I was walking home from school on an unusually dark afternoon when I felt a pair of eyes staring right at me. The gaze stung my cheeks like an infant’s fingernails, drawing blood beneath the fragile flaps of flesh. Sneaking crisp breaths through my teeth, I peered into the deserted toy store window to my right as the sky cracked above me and began to cry.
The reflection in the glass was shadowed by the store’s October display: stuffed boogeyman dolls, smiling ghosts sewn into children’s hoodies, candy corn pillows pricked with voodoo pins. It was a jarring collision of the adorable and the grotesque.
I couldn’t see much mirrored back at me in the window — only the white moons of plastic eyes staring blankly into the contours of my face — but I could feel the eyes on my neck, stuck to the hairs on my skin as if pasted there with Elmer’s glue. As raindrops began streaming down my nose and sinking into my backpack, I nudged the door aside and ducked into the store. Above me, the bell dinged a hollow welcome. If it dinged a second time, I would know I was being followed.
Wringing icy droplets from my hair, I stepped past a display of yellow-eyed Beanie Babies, whose mismatching limbs had been stitched together like the unearthed body parts of Victor Frankenstein’s monster. The shop itself hadn’t changed much since I was a child, but the merchandise was — eerier.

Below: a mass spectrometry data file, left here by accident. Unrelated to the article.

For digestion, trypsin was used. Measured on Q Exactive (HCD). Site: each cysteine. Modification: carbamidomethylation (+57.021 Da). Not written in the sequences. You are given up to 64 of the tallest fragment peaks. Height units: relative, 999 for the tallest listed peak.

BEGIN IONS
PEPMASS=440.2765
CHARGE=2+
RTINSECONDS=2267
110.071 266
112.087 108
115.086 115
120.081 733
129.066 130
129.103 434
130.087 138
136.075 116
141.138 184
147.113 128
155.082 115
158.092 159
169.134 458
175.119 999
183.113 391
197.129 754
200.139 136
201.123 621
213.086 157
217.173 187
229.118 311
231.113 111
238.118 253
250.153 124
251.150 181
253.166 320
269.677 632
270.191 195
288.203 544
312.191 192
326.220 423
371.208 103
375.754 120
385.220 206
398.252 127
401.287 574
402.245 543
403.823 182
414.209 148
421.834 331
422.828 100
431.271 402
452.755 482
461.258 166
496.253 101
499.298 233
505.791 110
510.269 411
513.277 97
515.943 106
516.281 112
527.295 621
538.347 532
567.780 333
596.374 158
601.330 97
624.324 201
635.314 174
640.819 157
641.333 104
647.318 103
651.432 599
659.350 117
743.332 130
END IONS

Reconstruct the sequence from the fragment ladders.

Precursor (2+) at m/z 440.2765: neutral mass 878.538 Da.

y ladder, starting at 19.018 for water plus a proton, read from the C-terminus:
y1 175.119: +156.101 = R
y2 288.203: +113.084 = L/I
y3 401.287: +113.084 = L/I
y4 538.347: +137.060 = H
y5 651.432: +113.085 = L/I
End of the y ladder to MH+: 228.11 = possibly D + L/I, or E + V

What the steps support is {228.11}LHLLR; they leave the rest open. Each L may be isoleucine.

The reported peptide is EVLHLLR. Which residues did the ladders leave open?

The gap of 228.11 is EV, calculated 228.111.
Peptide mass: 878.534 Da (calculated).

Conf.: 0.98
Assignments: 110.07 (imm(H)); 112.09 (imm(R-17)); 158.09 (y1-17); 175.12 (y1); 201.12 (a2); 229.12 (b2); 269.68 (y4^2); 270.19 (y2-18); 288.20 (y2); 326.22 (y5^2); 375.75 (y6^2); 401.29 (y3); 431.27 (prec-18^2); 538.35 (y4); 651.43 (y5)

Perhaps, when I was younger, I simply hadn’t noticed the way the dolls’ pale necks seemed to creak as I trudged by, their glassy pupils marking my every footstep.
The toys were lined up on wide, white shelves leading to the cash register on the far wall. The seat behind the cashier’s desk was empty, but I could hear the faint echo of footsteps pacing slowly back and forth behind the door to the storage room. The owner must have been using the rainy afternoon to restock shelves.
“Excuse me?” I called. A shock of lightning sent my voice soaring an octave higher, and I yelled over the thunder, “Excuse me!”
As the heavens’ drum roll subsided, the fluorescent light bulbs died above me, leaving me shivering in silent blackness.
The footsteps in the storage room limped to a halt.
I swallowed my heartbeat and backed up until my spine bumped into a quivering wall. Plastic tubs tumbled onto my head and shoulders, dumping rubber spiders and stringy, gooey creatures into my hair. Panting now, I stumbled backward through the shelves — past the screeching rocking chairs, the green goops of ghoulish Play-Doh, the dolls and their vicious, beady eyes. My chest surged with relief as I dove for the door —
And my lungs collapsed when my hands slammed against the glass.
With the door fogging over under the heat of my breath, I pressed my forehead against the glass and finally met the eyes in the reflection.
They were plastic, and yellow.